Shorty Hall was no Paris Hilton, or Anna Nicole Smith, or Tony Soprano. He wasn't even a missing white woman. If he had been even close to any of the above, you would have heard of him already, since his beaten and broken body was found on April 22, the victim of a horrific homophobic hate crime wherein he was beaten and tortured for hours before being left in a ditch to die.
Here's what happened: Hall, 35 and all of 5'4" and 100 pounds, was allegedly beaten to death by Indiana teens Coleman King, 18, and Garrett Gray, 19. King and Gray confessed to the killing, claiming that it was triggered by Hall having made homosexual advances on them. In Indiana, there is such a thing as a "gay panic" defense — that is to say, a claim of temporary insanity triggered by the so-called horror of being subjected to a homosexual advance.
In this case, that "temporary" insanity would have lasted for hours and hours, during the beating that occurred at Gray's house, first upstairs, then downstairs, then in the back of a pickup truck en route to a remote spot where they dumped him, first stopping to snap a cellphone pic and send it to a friend. Check it out, dude! The next day they returned to find him dead, where they left him, returning in a few days to collect that body, wrap it in a tarp and store it in Gray's garage, which also happened to be the garage of his father, the county's deputy coroner.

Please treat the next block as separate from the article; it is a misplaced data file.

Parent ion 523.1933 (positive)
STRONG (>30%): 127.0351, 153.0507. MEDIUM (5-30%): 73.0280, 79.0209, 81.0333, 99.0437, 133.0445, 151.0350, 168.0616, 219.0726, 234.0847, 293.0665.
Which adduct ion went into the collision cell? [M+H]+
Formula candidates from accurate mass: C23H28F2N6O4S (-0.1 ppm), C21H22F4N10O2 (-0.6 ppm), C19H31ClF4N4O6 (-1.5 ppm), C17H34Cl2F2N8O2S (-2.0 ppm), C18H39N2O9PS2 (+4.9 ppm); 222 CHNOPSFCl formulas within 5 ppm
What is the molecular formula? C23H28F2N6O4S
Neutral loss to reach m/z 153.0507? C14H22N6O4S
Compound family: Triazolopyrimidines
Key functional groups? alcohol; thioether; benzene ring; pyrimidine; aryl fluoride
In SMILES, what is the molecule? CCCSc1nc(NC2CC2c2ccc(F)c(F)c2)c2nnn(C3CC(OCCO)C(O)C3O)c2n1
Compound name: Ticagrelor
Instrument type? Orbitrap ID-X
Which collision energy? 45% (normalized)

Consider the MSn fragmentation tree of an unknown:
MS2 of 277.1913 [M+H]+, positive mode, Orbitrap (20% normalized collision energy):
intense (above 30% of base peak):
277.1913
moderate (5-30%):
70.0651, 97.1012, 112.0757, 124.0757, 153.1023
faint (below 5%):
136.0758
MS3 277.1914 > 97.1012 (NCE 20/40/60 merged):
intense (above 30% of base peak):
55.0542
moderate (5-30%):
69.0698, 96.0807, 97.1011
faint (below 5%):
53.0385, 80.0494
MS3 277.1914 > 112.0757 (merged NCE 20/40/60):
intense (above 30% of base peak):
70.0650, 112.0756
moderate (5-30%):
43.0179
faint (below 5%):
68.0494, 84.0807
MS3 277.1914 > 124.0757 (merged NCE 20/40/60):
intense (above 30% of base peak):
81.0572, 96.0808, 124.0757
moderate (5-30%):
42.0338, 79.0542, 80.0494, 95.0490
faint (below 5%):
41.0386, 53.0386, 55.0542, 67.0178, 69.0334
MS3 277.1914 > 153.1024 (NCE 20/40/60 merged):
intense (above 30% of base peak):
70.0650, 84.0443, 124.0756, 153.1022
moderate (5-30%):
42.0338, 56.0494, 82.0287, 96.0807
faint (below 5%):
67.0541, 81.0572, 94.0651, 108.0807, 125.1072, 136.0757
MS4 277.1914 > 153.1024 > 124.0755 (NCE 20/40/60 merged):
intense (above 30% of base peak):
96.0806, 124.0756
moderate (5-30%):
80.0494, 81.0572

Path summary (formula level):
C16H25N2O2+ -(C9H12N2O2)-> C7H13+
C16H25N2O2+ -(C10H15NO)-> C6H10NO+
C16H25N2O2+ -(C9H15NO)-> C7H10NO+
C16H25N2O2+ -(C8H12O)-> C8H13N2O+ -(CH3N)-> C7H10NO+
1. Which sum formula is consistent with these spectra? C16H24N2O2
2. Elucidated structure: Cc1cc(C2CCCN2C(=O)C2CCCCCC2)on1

This was in APRIL. It is now JUNE. Where has the media been on this? The story has not been a secret in Indiana, nor in the gay community, where it has been circulating with horror. It has been picked up of late blogs, inside and outside Indiana, and now it's been picked up by Gabriel Rotello here at HuffPo and at Daily Kos. So hopefully it will hit the mainstream soon (CNN, we're sure ObamaGirl would happily cede some airtime). The question is, why hasn't it already? Surely the same local wires that transmit the news of a disappeared Kelsey Smith provides notice of a crime such as this? It's natural for a story to catch fire when one outlet picks it up, and hopefully that is what will happen with this. But it is an example of how many stories like this go unnoticed. The more uncomfortable question to grapple with, it seems, is why.
Hate Crime in Indiana? [The Bloomington Alternative] The Gruesome Death of Shorty Hall, Indiana's Matthew Shepard [Gabriel Rotello, HuffPo]